Oil edged down on Friday from a six-week high as markets looked to U.S. July employment data for clues on whether the United States could be emerging from recession.

By 1156 GMT U.S. light crude for September delivery fell 54 cents a barrel to $71.40 after briefly touching as low as $70.91.

It settled 3 cents down on Thursday when lower U.S. stocks and a stronger U.S. dollar helped to pull prices off a six-week high of $72.42.

London Brent crude fell 42 cents to $74.41.

It has been a steady slip to the downside most of the morning. The BOE announcement yesterday put a little bit of gloom into the market, said Tony Machacek, a broker with Bache Commodities in London.

On Thursday the Bank of England took a far bigger step than expected to boost Britain's recession-hit economy and stunned markets by expanding its quantitative easing plan to 175 billion pounds from 125 billion.

Oil prices were still on course for their fourth straight up week as economic confidence has grown, boosting investor appetite for riskier assets and knocking back the dollar.

For much of this year, oil prices have correlated closely with stock markets, and Friday's bearishness coincided with weaker equities as investors grew cautious before the U.S. non-farm payrolls data.

The market still looks fairly resilient, analysts at MF Global wrote in their daily energy report.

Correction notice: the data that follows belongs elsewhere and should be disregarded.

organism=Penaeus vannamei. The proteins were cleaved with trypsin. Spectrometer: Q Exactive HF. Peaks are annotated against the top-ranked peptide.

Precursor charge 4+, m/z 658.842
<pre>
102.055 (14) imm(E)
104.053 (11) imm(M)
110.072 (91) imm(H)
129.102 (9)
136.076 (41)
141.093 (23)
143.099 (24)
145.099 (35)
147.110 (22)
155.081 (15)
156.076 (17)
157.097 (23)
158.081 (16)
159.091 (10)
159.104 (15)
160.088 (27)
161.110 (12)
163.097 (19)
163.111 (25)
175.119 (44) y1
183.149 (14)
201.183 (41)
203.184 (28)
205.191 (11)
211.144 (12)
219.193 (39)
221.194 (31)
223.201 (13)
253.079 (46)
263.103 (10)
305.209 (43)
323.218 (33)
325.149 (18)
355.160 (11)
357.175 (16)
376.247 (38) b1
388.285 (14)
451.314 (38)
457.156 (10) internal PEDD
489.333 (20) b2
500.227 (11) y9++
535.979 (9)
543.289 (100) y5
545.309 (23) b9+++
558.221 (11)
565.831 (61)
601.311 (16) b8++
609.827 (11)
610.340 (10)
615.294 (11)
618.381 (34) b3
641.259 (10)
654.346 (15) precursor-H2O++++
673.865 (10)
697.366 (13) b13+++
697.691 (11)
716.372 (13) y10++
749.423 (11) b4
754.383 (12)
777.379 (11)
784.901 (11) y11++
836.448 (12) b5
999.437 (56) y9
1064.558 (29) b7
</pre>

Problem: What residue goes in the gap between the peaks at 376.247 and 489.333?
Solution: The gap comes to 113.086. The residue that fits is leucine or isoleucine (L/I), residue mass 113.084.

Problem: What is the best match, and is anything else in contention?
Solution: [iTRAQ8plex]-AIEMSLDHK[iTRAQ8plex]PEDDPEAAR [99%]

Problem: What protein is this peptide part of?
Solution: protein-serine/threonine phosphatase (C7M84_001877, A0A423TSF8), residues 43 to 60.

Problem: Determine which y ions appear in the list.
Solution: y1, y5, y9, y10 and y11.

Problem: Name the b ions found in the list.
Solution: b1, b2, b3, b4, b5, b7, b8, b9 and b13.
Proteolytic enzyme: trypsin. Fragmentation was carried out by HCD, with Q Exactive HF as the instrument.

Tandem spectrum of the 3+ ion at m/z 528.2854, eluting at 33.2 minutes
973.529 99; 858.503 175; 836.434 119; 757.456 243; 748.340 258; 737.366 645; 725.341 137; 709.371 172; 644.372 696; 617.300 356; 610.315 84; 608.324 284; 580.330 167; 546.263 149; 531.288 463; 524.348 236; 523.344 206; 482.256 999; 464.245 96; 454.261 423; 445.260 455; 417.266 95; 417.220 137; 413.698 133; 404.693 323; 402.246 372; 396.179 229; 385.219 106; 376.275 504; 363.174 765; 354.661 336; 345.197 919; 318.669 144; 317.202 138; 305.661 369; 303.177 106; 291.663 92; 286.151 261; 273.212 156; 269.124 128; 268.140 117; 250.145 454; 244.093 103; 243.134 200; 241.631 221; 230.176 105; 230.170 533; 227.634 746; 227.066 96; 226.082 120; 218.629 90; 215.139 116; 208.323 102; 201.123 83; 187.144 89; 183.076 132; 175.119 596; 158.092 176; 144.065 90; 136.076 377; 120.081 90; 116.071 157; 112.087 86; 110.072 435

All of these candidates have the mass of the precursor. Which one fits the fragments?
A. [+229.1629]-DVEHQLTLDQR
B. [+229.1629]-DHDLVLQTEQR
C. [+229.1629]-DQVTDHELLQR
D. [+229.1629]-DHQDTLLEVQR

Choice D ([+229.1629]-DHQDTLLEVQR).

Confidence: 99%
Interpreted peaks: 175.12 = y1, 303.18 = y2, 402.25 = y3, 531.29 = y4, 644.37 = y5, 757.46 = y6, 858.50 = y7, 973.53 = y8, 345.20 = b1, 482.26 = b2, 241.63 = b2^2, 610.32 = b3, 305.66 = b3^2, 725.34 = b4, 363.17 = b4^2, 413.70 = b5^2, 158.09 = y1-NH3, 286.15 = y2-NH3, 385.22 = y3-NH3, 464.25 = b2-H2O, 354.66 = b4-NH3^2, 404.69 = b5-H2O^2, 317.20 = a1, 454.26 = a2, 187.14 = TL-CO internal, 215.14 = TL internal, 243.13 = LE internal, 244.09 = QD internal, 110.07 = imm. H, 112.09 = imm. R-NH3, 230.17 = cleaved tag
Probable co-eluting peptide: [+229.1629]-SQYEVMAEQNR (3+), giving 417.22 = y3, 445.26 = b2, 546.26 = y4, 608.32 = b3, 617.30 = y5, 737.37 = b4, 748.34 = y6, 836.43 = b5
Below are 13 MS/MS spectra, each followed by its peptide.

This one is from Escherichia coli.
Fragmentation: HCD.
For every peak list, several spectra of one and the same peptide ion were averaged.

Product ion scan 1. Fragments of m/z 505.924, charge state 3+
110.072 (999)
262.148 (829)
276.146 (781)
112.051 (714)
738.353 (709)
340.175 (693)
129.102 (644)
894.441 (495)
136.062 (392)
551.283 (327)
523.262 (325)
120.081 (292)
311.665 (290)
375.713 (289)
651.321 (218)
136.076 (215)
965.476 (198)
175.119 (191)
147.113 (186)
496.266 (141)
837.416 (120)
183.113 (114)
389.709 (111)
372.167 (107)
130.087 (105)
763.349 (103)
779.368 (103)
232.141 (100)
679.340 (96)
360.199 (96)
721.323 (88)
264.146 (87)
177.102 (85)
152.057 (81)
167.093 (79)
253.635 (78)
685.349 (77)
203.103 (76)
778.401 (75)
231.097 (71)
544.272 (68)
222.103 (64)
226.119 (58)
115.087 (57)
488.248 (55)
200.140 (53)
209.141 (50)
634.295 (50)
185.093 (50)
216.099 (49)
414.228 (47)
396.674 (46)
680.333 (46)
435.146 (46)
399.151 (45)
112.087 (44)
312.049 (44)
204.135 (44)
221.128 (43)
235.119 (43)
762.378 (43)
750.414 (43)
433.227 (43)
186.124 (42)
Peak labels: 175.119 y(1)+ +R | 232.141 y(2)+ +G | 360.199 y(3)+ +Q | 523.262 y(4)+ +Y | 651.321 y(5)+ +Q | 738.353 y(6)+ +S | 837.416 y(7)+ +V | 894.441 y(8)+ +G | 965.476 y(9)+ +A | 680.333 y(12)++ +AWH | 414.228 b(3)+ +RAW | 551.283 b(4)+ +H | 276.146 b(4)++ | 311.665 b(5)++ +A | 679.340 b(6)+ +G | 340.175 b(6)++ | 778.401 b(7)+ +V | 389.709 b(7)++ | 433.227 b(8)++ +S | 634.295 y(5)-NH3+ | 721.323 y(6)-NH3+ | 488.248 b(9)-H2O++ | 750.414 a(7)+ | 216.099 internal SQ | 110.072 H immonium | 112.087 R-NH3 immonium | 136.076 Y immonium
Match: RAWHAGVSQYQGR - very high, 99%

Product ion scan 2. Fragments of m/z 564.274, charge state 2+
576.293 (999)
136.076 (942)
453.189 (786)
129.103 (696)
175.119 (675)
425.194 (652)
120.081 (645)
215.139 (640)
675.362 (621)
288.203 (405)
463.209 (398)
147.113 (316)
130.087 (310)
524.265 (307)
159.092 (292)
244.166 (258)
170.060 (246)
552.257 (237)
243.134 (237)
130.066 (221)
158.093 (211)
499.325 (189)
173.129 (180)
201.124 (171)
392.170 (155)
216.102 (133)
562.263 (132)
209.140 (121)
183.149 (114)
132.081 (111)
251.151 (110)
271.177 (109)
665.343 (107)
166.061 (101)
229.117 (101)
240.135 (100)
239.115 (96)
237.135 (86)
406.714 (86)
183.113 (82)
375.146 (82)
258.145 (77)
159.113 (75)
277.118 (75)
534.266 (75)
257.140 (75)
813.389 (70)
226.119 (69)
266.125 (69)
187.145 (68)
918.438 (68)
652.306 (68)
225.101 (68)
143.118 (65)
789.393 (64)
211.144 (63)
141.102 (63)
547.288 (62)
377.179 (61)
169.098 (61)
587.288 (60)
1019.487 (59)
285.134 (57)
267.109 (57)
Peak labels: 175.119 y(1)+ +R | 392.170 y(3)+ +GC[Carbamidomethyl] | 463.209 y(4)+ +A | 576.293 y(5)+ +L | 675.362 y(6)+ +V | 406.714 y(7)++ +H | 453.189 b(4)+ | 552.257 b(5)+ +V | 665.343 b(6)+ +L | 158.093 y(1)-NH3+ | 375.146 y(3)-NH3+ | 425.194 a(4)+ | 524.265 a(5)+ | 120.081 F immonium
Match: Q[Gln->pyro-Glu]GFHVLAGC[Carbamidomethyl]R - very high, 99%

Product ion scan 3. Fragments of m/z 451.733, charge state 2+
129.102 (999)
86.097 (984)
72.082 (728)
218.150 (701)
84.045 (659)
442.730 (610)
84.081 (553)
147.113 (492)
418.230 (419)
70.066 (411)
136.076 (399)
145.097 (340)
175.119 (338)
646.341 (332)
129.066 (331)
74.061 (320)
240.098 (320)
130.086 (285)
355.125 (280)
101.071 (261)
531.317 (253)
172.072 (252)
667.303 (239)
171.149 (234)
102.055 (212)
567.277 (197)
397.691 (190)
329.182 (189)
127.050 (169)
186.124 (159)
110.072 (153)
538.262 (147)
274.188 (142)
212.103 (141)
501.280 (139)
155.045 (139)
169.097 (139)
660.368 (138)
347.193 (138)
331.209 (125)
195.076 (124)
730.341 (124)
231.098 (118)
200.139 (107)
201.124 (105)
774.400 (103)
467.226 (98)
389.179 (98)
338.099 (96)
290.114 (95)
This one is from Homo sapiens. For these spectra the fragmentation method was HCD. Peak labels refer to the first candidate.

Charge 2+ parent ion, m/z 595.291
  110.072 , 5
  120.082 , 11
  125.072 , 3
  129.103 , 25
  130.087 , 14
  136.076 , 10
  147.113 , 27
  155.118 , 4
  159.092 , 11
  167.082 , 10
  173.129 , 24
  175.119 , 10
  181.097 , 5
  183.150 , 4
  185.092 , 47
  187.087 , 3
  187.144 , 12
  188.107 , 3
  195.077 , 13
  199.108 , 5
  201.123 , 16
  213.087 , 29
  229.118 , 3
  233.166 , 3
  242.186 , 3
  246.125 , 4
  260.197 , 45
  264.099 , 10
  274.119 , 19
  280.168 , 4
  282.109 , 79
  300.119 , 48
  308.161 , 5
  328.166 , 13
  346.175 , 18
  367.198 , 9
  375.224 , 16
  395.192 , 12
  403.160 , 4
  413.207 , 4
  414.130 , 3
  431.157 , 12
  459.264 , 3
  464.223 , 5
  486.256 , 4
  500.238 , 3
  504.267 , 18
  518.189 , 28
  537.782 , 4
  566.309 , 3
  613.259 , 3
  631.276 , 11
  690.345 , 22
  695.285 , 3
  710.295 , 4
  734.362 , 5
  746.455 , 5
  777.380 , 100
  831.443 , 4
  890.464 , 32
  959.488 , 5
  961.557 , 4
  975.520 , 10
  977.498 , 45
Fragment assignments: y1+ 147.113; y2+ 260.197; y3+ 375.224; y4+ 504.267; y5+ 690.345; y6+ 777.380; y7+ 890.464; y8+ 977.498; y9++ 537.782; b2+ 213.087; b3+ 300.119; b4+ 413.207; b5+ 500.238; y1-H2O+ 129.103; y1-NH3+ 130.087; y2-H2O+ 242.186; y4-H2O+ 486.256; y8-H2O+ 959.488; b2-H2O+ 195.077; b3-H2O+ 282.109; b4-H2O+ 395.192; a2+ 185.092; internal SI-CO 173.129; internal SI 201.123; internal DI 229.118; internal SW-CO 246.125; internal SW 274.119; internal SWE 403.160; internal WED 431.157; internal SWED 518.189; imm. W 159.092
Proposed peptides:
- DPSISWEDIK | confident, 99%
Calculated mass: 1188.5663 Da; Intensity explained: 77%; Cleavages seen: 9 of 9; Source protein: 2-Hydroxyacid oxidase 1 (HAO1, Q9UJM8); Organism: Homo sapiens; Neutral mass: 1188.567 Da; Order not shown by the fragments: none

However, at this stage, much rides on what U.S. equities will do over the next few weeks, as they have indisputably been the upside driver for most commodity complexes.

A Reuters poll on Wednesday showed the U.S. jobless rate might hit a 26-year high of 9.6 percent when July nonfarm payrolls data comes out at 1230 GMT on Friday, high to be sure, but an expected 50,000 fewer jobs lost outright than in June.


Oil analysts also expressed wariness over bearish fundamentals, as U.S. oil inventories have stayed high and global demand remained weak.

In addition to swollen inventories on land, oil stocks have again begun to build up at sea.

The world's biggest independent oil tanker shipping group Frontline on Thursday said around 50 very large crude carriers (VLCCs) were storing nearly 100 million barrels of crude at sea, particularly in the U.S. Gulf and Europe.

Industry sources on Friday also told Reuters Morgan Stanley was expected to store around 2.6 million barrels of gas oil on ships off Europe [ID:nSP471964]

We continue to see sizeable risks to the downside for crude in the near-term as weaker demand for crude will add to already weak fundamentals for the complex, said JP Morgan analysts in a weekly oil report.

That said, our longer-term outlook is considerably more positive as the expected boost in demand for the second half of the year will begin to cut back on commercial inventories around the world.

Oil now costs more than twice what it did in December when it plunged to below $33, though it is still less than half last July's record above $147.

(Additional reporting by Maryelle Demongeot in Singapore, Editing by William Hardy)